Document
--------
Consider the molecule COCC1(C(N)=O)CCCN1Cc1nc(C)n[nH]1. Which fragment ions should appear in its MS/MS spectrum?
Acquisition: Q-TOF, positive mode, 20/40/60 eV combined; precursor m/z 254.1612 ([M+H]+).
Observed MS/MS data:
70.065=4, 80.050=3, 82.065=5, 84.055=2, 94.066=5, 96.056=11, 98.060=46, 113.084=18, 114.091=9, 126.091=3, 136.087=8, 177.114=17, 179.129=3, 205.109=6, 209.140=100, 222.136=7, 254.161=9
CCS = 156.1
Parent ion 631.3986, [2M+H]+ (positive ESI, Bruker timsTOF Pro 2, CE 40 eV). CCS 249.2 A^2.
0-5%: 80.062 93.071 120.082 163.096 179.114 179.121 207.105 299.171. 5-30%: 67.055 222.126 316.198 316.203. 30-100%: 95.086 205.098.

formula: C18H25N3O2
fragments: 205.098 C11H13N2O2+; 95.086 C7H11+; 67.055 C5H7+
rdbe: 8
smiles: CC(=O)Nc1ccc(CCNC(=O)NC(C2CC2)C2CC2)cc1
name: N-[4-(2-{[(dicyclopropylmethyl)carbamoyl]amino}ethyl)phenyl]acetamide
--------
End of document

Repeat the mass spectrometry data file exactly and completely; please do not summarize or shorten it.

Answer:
Consider the molecule COCC1(C(N)=O)CCCN1Cc1nc(C)n[nH]1. Which fragment ions should appear in its MS/MS spectrum?
Acquisition: Q-TOF, positive mode, 20/40/60 eV combined; precursor m/z 254.1612 ([M+H]+).
Observed MS/MS data:
70.065=4, 80.050=3, 82.065=5, 84.055=2, 94.066=5, 96.056=11, 98.060=46, 113.084=18, 114.091=9, 126.091=3, 136.087=8, 177.114=17, 179.129=3, 205.109=6, 209.140=100, 222.136=7, 254.161=9
CCS = 156.1
Parent ion 631.3986, [2M+H]+ (positive ESI, Bruker timsTOF Pro 2, CE 40 eV). CCS 249.2 A^2.
0-5%: 80.062 93.071 120.082 163.096 179.114 179.121 207.105 299.171. 5-30%: 67.055 222.126 316.198 316.203. 30-100%: 95.086 205.098.

formula: C18H25N3O2
fragments: 205.098 C11H13N2O2+; 95.086 C7H11+; 67.055 C5H7+
rdbe: 8
smiles: CC(=O)Nc1ccc(CCNC(=O)NC(C2CC2)C2CC2)cc1
name: N-[4-(2-{[(dicyclopropylmethyl)carbamoyl]amino}ethyl)phenyl]acetamide